Join Simon Allardice for an in-depth discussion in this video Using hash tables, part of Foundations of Programming: Data Structures.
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This idea of hashing is fundamental to…understanding the data structure called a hash table.…A hash table is the typical way to implement an associative array.…In your language, these might be called dictionaries, or…maps, or hashes, or even just called hash tables.…The big benefit of hash tables over arrays and…over linked lists is they're very fast, both for looking…at whether an item exists or finding a specific item…in a hash table, and for inserting and deleting items.…Let's take a look at why.…
When a hash table is created, it's…really internally a very undramatic array-based data…structure, but it's adding extra functionality to…get us past the limitations of an array.…Now, hash tables can usually be created with an initial capacity, and if you know…how large it's going to be, it is better to do that for memory management.…But even if it has to be a flexible number of elements, the idea is the same.…That a hash table begins with multiple…placeholders, multiple buckets, all just waiting for content.…
Starting with simple ways of grouping data like arrays and structs, together you'll explore gradually more complex data structures, like dictionaries, sets, hash tables, queues and stacks, links and linked lists, and trees and graphs. Simon keeps the lessons grounded in the real world and answers the "why" behind many data-structuring decisions: Why use a hash table? Why is a set useful? Why avoid arrays? When you're finished with the course, you'll have a clear understanding of data structures and understand how to use them in whatever language you're programming in, today or 5 years from now.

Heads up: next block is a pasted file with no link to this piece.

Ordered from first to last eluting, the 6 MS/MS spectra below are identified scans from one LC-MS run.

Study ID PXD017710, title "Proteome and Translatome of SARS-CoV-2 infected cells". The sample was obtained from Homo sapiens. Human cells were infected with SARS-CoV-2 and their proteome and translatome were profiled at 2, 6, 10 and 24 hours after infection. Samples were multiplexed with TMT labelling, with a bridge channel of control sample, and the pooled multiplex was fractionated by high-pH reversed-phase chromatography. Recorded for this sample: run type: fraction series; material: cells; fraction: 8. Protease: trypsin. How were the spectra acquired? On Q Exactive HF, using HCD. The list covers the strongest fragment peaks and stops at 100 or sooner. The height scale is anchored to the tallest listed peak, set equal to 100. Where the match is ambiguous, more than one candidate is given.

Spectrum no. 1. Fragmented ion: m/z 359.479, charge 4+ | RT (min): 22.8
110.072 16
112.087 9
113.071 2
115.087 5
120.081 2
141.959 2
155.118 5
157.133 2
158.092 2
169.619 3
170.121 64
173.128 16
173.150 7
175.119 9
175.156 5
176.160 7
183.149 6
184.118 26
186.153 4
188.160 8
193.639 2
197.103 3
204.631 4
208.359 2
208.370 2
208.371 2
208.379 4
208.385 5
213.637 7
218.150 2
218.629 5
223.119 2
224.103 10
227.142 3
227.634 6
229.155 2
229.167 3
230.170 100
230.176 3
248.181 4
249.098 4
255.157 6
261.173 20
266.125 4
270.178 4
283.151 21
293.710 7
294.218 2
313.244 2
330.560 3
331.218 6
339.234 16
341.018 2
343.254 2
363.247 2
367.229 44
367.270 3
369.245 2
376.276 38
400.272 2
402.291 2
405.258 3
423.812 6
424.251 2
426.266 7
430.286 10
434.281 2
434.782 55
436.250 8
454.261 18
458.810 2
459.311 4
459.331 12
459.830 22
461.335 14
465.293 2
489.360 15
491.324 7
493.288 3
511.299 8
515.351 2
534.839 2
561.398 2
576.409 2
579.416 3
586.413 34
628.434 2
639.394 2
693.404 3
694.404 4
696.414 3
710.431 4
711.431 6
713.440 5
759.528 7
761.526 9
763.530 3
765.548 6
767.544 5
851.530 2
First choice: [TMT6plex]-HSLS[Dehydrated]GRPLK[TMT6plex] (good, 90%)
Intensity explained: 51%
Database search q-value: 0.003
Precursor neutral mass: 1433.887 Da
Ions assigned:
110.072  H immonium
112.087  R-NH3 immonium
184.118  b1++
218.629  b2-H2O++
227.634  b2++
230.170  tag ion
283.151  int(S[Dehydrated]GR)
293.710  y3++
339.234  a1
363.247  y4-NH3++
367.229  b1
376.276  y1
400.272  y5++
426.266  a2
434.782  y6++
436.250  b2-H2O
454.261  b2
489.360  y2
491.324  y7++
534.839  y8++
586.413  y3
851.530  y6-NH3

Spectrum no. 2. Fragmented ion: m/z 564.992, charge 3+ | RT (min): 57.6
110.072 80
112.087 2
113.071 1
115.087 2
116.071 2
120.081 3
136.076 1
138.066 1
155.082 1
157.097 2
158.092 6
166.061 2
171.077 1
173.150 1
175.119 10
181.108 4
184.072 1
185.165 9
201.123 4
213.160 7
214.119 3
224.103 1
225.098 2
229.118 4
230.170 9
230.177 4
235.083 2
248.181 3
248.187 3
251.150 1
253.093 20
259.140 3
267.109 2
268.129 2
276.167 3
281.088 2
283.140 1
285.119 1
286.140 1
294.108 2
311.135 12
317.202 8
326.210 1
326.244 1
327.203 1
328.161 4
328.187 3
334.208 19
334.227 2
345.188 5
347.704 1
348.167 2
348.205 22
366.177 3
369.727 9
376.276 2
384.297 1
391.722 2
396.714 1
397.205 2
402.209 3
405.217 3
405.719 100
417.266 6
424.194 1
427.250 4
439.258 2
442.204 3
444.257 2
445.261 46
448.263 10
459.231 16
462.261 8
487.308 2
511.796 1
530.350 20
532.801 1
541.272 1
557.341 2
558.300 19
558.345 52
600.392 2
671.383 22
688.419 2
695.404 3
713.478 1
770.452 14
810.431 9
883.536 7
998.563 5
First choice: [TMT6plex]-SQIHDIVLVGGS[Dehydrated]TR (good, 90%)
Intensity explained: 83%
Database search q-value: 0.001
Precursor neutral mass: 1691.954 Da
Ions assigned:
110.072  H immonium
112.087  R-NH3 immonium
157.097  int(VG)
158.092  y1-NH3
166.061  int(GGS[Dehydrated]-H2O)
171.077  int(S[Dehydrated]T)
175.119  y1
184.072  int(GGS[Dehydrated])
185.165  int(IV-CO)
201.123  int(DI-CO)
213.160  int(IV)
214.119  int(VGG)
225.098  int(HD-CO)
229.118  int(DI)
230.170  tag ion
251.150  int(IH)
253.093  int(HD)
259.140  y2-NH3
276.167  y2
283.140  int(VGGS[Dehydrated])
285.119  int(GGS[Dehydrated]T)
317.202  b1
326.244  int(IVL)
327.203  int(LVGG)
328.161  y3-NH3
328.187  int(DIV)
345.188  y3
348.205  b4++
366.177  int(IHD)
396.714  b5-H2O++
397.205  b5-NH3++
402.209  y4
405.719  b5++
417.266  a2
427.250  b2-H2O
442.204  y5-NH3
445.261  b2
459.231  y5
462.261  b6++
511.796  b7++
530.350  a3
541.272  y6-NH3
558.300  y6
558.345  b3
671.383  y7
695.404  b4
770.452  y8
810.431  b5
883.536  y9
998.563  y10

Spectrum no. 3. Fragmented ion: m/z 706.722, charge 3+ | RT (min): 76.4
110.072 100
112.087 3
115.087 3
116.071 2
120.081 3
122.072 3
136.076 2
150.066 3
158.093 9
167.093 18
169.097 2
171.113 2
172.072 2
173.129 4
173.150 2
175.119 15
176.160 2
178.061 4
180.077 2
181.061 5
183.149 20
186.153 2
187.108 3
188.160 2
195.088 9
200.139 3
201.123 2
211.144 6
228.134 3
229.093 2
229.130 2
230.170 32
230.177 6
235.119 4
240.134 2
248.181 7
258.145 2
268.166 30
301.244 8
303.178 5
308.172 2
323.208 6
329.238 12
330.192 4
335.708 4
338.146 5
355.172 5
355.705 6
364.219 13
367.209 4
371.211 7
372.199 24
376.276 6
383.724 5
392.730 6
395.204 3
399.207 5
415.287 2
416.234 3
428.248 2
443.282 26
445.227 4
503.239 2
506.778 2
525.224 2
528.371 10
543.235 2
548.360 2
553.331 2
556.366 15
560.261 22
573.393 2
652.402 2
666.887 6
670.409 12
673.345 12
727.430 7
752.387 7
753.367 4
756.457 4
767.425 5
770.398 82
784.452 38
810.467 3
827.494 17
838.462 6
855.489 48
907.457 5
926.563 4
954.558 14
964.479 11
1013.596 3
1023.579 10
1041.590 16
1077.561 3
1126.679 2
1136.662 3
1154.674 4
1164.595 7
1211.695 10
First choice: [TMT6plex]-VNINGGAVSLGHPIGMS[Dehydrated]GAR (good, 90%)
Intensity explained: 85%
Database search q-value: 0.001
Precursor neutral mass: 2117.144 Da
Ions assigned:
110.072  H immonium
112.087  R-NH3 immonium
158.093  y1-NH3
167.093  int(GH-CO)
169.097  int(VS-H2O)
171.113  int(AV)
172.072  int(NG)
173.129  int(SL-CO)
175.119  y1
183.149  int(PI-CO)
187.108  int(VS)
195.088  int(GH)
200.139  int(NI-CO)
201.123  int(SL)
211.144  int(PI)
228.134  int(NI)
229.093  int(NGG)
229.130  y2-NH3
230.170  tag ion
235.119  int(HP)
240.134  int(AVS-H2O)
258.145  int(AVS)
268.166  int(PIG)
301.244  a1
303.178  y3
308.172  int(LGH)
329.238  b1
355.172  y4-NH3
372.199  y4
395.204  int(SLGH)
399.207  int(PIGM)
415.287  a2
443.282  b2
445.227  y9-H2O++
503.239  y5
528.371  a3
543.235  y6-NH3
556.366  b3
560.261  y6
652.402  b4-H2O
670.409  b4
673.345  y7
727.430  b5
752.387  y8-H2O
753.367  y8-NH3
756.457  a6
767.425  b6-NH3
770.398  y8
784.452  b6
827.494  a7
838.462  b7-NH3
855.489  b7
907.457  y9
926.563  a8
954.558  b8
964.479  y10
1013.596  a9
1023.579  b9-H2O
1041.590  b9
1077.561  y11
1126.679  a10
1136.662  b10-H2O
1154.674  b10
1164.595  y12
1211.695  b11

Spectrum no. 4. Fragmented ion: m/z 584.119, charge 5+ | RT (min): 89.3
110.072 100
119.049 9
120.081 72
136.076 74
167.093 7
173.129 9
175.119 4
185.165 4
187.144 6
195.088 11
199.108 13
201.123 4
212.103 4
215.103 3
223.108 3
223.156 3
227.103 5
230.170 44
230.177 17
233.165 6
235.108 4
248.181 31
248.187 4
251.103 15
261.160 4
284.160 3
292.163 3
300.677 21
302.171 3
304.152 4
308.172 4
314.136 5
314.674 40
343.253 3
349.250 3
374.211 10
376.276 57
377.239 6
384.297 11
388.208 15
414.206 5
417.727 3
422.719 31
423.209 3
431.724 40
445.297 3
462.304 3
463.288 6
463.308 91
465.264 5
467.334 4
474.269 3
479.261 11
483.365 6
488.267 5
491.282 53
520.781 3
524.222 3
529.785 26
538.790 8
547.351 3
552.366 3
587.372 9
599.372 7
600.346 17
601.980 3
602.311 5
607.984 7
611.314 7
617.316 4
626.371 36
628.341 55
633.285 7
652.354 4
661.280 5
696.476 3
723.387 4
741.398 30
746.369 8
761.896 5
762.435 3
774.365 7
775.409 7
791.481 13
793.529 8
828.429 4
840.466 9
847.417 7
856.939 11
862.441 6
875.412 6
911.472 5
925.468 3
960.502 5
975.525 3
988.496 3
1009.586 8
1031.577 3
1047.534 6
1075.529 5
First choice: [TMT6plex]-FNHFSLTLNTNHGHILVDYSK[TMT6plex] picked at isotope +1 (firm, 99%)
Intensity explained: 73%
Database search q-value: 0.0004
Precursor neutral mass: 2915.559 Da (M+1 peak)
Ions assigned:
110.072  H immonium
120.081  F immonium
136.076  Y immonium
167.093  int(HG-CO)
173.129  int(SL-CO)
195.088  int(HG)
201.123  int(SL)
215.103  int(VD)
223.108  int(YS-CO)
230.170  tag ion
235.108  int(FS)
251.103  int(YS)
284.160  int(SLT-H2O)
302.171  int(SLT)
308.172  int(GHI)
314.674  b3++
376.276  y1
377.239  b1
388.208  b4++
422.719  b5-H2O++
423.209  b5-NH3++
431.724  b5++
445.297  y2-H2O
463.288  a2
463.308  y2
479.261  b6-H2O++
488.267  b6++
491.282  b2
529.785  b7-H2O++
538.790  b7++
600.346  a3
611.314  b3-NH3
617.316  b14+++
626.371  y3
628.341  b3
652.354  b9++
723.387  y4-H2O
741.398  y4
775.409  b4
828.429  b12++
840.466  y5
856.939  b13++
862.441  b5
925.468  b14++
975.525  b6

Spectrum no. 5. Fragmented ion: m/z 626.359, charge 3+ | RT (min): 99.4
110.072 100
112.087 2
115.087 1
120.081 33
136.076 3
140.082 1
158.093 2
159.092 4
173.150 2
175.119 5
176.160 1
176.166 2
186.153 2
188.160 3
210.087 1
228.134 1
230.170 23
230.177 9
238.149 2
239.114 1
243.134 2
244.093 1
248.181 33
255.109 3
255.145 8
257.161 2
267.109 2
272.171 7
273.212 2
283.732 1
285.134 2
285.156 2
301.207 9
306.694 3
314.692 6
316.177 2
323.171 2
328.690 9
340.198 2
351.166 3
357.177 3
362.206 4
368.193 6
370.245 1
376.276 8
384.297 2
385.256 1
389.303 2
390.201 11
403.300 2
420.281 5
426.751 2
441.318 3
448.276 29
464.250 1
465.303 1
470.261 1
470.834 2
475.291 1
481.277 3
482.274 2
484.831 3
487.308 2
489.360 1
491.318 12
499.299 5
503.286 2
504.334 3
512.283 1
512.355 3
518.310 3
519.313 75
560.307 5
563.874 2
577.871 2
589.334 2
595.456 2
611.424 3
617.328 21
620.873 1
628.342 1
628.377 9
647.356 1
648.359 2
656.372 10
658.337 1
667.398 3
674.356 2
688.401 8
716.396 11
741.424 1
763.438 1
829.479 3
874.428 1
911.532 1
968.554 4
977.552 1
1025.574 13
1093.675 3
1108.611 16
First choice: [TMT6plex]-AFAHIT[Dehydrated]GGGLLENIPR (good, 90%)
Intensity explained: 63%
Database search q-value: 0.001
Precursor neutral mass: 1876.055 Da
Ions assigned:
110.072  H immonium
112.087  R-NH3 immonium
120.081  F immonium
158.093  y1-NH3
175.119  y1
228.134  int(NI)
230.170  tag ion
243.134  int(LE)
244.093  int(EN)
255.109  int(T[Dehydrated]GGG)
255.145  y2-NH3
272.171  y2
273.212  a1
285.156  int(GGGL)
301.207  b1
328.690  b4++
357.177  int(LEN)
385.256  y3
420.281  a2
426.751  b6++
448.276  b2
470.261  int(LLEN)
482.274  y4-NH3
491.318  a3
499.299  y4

- What is a data structure?
- Using C-style structs and arrays
- Sorting and searching arrays
- Working with singly and doubly linked lists
- Using stacks for last-in, first-out (LIFO) structures
- Using queues for first-in, first-out (FIFO) structures
- Working with hash tables
- Understanding binary search trees (BSTs)
- Learning about graphs